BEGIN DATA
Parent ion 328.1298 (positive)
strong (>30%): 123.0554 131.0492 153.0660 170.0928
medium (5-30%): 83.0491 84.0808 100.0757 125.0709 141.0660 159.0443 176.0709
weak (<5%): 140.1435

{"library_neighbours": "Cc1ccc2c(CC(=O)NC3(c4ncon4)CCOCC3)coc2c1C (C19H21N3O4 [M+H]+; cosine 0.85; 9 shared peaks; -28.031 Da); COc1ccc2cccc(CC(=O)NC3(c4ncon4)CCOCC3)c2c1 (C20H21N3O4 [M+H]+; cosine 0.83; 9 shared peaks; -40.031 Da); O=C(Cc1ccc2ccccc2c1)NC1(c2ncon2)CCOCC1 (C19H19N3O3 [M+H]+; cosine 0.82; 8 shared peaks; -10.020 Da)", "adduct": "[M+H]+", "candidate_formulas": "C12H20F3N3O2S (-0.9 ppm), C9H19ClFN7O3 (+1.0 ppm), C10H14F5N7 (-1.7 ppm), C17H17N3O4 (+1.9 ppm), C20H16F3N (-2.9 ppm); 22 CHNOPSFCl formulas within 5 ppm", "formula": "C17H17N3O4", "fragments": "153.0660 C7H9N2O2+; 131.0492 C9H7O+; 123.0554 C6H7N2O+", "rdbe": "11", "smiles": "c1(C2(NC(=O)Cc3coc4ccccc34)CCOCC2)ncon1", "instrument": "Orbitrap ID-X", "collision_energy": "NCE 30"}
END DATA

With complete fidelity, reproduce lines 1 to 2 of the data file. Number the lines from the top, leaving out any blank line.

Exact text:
Parent ion 328.1298 (positive)
strong (>30%): 123.0554 131.0492 153.0660 170.0928